Swells in this range will often be starting to head away from the storms that create them. It’s possible for them to travel in open ocean for some distance. They can often create good quality surf. These swelsl won’t bend or ‘refract’ into hard to reach surf spots and are less likely to barrel when smaller than longer period swells. On average sandy beaches these mid period swells can create some of the best conditions, a reef or point break needing the swell to refract can prefer a longer period of swell. The waves produced by these swells will often be about the height of the swell itself given the right direction on the average beach.
These swells are definitely ‘groundswell’ – normally created some considerable distance from the beach by powerful storms. They most often arrive without the storm that created them, making for a good possibility of calm local conditions. They’re powerful, they will bend or refract around headlands or into more sheltered coves and create, especially when smaller, hollow barrelling waves on even average sand bottomed beaches. These swells will have regular sets and look a lot more ‘lined up’ than lower period swells. Typically this sort of swell is great for creating surf and the waves created will often be bigger than the swell height as the swell refracts to focus it’s energy in shallow water and the wave shape changes.
Extremely powerful swells generated by distant storms and often travelling the breadth of the largest oceans to reach the beach. These swells can refract considerably as they approach shallower water, bending into sheltered coves, around significant headlands and focusing their energy on beach to create, with the right local conditions, ridable waves considerably larger than the swell height at the right spots.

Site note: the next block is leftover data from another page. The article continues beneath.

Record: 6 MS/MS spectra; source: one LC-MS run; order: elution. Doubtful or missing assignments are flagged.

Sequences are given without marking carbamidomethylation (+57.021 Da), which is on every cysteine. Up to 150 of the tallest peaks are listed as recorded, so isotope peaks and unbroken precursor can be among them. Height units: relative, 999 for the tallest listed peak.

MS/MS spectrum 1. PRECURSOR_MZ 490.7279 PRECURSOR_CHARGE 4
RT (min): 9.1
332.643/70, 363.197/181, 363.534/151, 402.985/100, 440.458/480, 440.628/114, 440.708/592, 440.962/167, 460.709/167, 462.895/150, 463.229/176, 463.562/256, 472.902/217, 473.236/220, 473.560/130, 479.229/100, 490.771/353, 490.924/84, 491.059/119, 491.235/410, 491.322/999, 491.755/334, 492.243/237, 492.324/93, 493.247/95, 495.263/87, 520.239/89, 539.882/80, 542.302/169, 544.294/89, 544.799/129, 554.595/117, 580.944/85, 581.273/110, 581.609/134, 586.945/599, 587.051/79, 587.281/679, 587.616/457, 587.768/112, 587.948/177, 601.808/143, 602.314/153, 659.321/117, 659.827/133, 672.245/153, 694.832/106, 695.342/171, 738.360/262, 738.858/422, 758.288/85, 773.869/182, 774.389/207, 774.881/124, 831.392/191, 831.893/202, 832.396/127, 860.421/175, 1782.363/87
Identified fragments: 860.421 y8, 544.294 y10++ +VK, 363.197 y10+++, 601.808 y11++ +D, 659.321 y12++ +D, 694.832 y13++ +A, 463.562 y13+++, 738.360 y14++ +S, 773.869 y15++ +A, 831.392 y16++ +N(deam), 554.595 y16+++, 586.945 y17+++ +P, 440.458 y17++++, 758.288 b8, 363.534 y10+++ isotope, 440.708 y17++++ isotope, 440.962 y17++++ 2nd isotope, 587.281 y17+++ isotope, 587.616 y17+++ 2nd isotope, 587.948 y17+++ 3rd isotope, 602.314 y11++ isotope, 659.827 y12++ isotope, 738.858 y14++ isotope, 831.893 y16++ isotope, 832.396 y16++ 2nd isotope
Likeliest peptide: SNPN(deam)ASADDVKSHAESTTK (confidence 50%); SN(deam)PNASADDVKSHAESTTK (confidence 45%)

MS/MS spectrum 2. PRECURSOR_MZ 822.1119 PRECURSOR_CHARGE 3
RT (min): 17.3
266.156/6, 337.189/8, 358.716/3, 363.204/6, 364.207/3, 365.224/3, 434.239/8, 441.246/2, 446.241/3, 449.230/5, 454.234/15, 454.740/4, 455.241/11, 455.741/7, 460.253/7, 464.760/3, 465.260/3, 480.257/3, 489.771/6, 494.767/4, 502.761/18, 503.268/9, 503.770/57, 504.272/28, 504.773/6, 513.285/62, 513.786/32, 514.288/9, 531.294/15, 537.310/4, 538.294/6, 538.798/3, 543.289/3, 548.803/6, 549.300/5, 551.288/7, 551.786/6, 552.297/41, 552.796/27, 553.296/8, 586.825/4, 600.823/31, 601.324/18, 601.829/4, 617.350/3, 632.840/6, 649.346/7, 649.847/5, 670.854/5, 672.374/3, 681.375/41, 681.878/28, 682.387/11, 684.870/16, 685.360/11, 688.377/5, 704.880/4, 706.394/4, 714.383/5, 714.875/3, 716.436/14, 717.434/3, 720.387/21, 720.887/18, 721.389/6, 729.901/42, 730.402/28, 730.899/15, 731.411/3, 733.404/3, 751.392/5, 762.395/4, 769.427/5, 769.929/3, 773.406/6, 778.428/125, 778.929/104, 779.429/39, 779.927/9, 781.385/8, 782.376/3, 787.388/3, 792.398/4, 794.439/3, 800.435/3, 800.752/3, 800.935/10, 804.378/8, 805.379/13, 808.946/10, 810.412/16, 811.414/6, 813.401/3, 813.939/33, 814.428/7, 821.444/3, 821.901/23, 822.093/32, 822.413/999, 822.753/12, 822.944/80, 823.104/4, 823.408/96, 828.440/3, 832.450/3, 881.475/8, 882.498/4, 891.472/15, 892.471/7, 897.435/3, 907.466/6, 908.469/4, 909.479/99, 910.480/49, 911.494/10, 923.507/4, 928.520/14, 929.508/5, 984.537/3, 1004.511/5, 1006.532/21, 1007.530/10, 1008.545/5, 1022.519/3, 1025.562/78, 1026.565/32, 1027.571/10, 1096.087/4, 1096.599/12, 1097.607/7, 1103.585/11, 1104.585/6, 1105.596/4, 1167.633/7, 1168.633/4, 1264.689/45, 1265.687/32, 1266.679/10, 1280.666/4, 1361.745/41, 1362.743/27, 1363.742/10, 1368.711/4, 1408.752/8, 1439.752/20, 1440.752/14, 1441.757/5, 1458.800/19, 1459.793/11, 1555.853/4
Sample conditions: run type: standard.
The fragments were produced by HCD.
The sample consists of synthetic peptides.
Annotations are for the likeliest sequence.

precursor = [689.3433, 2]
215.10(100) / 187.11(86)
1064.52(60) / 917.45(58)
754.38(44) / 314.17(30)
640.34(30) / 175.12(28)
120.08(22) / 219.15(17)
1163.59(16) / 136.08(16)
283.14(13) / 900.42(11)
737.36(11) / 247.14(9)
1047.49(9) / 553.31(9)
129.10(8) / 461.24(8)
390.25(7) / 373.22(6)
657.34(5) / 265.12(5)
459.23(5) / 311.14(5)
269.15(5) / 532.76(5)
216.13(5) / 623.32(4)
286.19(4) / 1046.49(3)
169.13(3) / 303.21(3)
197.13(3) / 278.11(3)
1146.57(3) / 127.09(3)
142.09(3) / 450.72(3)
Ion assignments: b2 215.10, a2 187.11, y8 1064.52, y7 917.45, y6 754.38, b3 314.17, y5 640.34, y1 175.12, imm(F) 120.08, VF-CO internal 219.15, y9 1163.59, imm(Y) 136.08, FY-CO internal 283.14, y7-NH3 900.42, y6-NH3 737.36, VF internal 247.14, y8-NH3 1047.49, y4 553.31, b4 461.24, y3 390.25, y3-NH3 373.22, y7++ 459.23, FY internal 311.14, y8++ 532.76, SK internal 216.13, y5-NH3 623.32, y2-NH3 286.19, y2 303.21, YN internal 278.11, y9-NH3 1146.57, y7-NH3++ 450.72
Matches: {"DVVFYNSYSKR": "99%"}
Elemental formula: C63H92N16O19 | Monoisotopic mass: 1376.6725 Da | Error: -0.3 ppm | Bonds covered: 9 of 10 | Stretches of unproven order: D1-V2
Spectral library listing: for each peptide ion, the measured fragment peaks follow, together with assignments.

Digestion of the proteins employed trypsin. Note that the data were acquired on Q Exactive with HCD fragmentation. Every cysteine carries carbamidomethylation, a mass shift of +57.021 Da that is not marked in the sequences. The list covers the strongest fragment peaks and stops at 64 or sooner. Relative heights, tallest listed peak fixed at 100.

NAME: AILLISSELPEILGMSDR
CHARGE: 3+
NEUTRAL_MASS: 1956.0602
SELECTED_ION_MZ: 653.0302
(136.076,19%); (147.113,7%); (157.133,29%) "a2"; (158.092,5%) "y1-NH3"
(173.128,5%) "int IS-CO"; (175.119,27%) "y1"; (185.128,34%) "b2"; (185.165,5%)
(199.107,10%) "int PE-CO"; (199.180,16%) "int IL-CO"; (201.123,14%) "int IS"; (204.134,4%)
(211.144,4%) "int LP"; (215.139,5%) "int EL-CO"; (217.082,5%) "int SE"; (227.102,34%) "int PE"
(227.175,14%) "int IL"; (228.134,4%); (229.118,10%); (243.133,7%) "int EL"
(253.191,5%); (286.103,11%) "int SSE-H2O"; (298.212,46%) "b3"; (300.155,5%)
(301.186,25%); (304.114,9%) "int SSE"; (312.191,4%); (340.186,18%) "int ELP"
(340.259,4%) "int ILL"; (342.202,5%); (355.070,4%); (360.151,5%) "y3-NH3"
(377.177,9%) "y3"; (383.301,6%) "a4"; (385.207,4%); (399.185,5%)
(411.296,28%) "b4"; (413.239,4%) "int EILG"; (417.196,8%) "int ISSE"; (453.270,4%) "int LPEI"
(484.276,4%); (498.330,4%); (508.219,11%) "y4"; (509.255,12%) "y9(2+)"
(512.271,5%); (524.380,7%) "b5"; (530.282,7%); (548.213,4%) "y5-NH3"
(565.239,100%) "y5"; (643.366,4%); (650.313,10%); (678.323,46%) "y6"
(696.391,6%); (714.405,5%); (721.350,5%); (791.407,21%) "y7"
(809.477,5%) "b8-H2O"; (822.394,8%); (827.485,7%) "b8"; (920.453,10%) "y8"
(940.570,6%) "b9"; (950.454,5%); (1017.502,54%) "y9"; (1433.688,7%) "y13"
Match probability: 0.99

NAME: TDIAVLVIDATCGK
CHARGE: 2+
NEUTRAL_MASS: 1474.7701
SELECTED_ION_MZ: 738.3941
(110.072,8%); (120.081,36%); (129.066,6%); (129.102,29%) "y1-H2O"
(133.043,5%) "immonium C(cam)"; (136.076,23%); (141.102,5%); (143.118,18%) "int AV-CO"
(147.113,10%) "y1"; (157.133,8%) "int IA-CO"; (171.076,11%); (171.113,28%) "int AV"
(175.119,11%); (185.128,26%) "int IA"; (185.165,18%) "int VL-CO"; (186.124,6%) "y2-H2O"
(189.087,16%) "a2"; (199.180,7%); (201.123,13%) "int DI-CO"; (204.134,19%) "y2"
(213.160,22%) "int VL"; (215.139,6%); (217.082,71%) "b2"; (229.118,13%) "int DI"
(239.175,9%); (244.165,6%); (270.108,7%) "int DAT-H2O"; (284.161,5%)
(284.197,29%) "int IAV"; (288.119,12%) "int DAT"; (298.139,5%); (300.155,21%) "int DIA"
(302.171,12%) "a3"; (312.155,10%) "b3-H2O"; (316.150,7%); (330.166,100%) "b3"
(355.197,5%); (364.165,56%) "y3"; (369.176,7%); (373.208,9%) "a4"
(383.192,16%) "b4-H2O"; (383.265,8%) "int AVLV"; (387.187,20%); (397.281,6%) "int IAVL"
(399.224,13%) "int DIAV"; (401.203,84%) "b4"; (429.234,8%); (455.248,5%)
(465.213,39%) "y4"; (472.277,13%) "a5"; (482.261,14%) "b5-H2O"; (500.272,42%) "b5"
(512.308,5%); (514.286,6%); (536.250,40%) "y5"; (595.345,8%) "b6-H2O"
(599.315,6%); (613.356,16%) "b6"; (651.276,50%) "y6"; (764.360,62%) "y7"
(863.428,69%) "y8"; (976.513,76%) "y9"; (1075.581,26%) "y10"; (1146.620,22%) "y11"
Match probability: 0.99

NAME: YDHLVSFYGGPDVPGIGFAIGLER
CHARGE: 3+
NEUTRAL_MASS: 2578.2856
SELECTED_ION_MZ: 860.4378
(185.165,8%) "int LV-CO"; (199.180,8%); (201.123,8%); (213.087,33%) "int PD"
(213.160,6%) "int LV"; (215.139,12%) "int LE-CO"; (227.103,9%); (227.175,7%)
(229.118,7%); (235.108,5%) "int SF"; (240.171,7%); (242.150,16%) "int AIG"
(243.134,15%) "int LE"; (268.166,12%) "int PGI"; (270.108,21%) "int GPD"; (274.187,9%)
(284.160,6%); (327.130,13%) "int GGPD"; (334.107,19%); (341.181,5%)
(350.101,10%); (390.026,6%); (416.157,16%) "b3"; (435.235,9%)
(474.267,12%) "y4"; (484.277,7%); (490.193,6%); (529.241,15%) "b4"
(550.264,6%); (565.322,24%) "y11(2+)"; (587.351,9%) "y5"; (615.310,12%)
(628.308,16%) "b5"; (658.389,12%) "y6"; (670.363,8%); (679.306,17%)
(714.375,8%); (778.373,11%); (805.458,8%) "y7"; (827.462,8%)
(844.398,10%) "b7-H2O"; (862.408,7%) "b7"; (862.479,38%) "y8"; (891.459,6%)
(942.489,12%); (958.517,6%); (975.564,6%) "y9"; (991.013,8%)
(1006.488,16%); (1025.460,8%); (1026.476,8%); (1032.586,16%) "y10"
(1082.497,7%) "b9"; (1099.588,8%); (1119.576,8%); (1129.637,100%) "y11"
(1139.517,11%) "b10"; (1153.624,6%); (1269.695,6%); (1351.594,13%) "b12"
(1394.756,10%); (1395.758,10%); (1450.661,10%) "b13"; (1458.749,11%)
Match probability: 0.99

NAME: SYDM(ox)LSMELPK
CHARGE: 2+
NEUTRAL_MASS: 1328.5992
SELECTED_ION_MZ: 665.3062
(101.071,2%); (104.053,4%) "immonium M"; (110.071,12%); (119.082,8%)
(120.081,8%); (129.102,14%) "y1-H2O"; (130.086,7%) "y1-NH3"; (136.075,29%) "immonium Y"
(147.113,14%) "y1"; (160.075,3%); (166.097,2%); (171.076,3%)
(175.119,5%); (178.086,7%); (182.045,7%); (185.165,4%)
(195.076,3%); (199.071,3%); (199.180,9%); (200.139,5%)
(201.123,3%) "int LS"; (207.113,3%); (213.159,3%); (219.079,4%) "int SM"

The next thing to check is the swell direction. Not all surf breaks are created equal. A long sandy beach exposed to deep water might be open to almost any ocean swell, a rocky cove might need a swell to be heading in exactly the right direction to start to make surfable waves. The first step, even before you head to a new beach for the very first time, is to get an idea of what sort of swell direction might be best for your beach and the easiest way to do this is with a tool like google maps. Here are a couple of examples:
Moliets – South West France
The long sandy beaches here run unobstructed for hundreds of miles. The water near the beach is generally deep, there aren’t shallow sandbanks away from the shore at most spots. There aren’t offshore islands. The beach generally faces just north of west. We could reasonably expect swells from the WNW to make the biggest waves here (the large arrow on the map), but we could expect waves on the beach from swells from NNW all the way to SW. We call this the ‘swell window’ and we’ve shaded it on the map.